October 1831-September 1833

The Collected Letters, Volume 6


TC TO JAMES CARLYLE; 4 December 1832; DOI: 10.1215/lt-18321204-TC-JC-01; CL 6:276-278.


Craigenputtoch 4th December / 1832—

My Dear Jamie,

I wrote to Alick by the Boy M'Whir, and must now send you a few words, on the same subject; a very few, for the cause explained in my Mother's Letter.

The thing I have to say is about our Father's Tombstone: I fully purposed to speak of it, and settle the matter finally, but, not having seen you that night, must now do it by writing. Pray let it be set about without any delay.

The first thing to be done will be to get some respectable Mason, who is used to such things and can work them and judge of them: perhaps R. Brown1 or some of his people will be the best, but you know better than I. Now if this Mason on examining the Stone already there, thinks that by hewing it downwards to the very end, and fixing it (in a secure manner) in some sort of pediment, or under, sunk [sic: under-sunk] stone (such as I have seen) two feet or so of more length could be gained, then I decidedly think it were our best plan to do so, and let the present inscription stand as it is. But if this on trial and examination will not do, then (as seemed to be agreed among us) there will be nothing for it, but to take off the old inscription, and put it on in less room;— using, or not using, the help of a pediment stone, as may seem convenient.2

I will send you what new inscription shall be wanted, in good time[.] The exact date of our Father's birth will require to be sent me. It is on some Bible, I think; otherwise our Aunt Fanny can give it.

The thing to be attended to is to stir in the matter without loss of time. Alick & you can consult; but as you are near the spot, the execution will mainly depend upon you.—— I add no more on this subject; knowing that more is not necessary to be added.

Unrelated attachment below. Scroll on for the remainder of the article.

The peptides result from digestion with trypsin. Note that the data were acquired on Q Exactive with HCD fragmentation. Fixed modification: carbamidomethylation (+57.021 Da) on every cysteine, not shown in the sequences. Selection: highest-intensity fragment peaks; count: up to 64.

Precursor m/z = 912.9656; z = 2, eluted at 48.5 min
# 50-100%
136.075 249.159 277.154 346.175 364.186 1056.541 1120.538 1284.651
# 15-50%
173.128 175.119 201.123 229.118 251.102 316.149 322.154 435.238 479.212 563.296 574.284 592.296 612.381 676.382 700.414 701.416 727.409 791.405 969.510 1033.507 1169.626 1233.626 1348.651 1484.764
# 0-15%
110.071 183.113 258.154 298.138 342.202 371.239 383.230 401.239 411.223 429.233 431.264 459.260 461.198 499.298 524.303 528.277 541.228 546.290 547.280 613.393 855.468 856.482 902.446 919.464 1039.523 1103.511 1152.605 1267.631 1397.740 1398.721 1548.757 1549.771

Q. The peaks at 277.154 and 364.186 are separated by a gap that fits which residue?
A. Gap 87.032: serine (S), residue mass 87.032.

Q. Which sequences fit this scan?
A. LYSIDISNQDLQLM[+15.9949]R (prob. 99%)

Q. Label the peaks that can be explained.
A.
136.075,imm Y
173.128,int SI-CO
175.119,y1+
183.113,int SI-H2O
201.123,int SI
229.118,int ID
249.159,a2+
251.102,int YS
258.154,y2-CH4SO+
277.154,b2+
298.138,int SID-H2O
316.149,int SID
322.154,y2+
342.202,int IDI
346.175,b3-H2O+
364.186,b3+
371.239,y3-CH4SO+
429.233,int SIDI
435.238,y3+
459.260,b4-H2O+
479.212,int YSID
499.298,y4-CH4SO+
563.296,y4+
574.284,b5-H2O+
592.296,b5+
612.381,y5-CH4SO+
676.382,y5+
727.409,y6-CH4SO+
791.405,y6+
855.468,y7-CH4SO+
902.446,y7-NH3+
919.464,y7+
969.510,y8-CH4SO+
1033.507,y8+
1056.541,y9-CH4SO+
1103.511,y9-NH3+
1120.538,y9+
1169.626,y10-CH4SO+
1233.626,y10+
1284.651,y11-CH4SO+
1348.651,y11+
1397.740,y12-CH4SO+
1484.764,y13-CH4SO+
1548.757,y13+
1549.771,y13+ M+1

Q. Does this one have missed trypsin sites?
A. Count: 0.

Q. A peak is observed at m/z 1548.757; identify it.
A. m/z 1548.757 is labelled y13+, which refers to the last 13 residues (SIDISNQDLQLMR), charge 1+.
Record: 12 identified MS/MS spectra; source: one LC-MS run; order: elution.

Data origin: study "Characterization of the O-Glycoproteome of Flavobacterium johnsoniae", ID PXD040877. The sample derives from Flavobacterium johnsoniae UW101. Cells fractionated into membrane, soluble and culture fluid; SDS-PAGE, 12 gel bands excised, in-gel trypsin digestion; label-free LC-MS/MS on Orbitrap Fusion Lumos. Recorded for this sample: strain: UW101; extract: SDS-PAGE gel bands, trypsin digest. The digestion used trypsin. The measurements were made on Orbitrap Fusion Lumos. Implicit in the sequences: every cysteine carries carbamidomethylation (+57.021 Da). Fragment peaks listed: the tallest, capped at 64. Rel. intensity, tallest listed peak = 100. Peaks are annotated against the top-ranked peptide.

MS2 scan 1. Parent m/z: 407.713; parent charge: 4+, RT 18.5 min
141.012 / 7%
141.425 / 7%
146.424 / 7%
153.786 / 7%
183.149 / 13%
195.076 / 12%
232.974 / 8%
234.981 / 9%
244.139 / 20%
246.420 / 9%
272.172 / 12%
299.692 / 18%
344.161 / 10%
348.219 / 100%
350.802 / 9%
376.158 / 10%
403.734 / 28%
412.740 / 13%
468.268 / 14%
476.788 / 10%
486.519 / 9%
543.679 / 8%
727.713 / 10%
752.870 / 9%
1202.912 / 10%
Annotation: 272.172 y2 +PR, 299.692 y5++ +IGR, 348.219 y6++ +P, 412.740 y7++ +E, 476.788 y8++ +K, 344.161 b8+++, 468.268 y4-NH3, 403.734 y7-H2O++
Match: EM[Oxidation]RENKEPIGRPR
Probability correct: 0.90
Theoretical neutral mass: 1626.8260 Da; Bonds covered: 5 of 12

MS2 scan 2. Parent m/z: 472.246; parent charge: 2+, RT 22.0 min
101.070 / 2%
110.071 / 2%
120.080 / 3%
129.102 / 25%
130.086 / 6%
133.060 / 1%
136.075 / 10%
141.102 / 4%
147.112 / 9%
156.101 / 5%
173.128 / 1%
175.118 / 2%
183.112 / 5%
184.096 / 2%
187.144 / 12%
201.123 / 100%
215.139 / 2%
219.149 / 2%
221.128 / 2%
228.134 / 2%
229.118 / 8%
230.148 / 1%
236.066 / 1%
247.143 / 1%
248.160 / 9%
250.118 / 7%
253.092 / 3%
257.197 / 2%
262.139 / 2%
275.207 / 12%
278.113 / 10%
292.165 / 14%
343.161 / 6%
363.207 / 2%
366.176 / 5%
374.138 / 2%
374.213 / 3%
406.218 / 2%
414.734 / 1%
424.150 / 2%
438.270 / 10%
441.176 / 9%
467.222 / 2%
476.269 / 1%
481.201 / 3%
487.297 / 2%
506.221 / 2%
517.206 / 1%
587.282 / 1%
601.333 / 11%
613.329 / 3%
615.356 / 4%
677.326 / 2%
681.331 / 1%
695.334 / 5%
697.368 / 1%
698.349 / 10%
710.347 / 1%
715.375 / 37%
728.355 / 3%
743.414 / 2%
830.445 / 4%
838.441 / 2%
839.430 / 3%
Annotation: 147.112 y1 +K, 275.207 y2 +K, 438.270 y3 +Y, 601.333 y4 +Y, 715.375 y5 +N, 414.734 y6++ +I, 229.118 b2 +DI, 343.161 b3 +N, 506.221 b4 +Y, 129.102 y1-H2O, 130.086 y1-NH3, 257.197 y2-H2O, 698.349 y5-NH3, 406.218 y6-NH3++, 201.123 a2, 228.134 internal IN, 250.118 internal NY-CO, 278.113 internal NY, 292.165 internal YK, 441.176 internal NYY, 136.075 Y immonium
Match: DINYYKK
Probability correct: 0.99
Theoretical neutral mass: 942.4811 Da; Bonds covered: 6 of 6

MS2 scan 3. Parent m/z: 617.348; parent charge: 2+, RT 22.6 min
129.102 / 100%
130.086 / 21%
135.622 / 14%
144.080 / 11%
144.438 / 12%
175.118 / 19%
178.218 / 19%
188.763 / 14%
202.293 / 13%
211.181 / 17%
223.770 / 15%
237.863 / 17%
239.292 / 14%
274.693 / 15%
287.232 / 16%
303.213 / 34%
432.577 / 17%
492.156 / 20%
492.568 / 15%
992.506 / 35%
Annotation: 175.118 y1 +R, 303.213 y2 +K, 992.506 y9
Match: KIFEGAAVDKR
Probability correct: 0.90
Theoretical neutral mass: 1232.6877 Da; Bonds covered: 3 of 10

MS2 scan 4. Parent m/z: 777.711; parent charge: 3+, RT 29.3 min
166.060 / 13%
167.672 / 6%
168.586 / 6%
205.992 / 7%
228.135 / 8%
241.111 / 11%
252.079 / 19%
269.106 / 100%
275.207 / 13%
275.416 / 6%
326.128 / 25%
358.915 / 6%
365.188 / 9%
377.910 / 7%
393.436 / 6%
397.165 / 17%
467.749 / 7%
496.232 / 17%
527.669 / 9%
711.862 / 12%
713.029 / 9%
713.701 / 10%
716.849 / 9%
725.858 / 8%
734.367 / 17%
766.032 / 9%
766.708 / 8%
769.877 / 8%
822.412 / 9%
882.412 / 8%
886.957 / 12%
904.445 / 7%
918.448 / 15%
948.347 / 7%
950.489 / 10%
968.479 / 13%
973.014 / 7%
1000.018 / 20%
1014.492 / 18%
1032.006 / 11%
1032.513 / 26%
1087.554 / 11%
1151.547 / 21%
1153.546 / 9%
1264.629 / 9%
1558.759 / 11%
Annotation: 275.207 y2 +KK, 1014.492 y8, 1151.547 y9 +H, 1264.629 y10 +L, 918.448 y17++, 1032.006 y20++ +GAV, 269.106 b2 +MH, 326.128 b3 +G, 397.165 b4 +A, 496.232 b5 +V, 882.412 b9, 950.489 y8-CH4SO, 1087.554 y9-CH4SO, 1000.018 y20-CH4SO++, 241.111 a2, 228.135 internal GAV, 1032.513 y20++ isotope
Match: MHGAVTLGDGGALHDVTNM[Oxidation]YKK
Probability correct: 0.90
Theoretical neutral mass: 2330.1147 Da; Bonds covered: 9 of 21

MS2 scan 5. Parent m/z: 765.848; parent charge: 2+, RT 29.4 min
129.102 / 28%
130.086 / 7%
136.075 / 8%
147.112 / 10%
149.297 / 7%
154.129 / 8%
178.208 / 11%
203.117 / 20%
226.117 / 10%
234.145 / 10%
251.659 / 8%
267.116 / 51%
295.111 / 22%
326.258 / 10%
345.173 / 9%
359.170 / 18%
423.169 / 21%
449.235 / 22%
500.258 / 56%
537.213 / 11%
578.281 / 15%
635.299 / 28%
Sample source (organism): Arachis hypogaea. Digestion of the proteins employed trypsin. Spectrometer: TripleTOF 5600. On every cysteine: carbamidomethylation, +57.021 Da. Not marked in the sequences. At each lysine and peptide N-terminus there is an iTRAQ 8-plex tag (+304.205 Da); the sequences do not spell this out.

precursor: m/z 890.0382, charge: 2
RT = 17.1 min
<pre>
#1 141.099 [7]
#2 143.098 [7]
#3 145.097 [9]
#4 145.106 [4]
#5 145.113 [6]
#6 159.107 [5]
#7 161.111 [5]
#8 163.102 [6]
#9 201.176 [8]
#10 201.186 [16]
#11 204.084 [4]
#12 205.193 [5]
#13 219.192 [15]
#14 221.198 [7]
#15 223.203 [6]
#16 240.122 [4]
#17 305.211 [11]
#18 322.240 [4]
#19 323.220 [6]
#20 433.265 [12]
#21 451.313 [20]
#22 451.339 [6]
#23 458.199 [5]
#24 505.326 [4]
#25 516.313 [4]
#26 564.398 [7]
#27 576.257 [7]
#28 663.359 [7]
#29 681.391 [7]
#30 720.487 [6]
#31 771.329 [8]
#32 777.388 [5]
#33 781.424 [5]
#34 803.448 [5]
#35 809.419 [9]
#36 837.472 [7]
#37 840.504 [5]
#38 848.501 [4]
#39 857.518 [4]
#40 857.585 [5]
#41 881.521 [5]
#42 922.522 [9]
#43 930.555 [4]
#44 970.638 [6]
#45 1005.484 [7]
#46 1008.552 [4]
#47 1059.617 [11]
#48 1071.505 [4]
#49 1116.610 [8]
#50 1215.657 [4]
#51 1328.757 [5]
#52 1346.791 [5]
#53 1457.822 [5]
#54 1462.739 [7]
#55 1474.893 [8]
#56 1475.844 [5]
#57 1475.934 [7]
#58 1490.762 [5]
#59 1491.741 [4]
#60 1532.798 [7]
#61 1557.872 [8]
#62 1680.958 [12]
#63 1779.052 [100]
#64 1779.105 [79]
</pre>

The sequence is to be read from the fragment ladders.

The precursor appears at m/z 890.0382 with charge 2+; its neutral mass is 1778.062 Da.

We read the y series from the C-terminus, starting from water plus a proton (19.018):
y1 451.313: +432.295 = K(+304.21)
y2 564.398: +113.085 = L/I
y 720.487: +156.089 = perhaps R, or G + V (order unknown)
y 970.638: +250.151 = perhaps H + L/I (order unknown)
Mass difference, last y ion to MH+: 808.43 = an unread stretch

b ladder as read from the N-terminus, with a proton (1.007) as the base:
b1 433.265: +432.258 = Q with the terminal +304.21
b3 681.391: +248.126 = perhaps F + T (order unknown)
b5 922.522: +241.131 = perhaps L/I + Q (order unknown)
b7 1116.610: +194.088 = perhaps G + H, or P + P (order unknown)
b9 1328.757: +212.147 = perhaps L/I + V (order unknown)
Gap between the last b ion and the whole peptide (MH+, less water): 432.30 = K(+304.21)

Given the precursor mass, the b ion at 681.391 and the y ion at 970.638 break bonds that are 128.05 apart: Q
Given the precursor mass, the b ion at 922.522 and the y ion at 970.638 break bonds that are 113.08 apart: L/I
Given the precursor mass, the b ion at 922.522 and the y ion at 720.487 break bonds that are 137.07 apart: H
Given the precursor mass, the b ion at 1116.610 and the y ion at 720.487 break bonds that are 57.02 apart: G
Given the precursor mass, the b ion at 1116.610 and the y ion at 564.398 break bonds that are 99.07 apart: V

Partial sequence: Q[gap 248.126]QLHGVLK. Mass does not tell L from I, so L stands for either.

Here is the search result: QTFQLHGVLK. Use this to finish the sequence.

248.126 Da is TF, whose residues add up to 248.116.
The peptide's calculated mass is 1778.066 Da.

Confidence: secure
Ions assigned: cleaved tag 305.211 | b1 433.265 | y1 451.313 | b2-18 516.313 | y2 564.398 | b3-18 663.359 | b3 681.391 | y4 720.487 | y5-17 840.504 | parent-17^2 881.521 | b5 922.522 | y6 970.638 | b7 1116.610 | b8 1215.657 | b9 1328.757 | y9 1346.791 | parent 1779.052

Before Alick come up you will probably have seen him, and among other things, can give us some deliverance about that cart-rake [journey with a cart] to Edinr, and whether it is desirable or not. We here are unable to decide; seeing at but only one side of the matter.

I have done now dear Jamie; and they are waiting for me, to pack up their bags. I will send you and all the rest my best blessings. “Take heed unto thyself and thy goings.”3 Love one another; fear God, and have no other fear.


I will add here another very humble practical advice; But I add it very seriously: It is to get that kitchen vent cleared of smoke, at this very time! Pate Easton's4 plan seemed quite reasonable; he undertakes it for a pound; why, this is not two shillings a winter for the time you have to abide there! Now, my dear Brother, I am quite serious in what I say here. The first part of my Letter related to the honour of the Dead; but this very decidedly concerns the comfort ofthe Living,— not your own comfort, but that of some you value more— And so enough! enough[!] Excuse me, listen to me, love me!

[T. Carlyle]

Mary is to be informed that her Bowl stands as a Drawing room Bowl—with the Basket in it.— Wonderful!—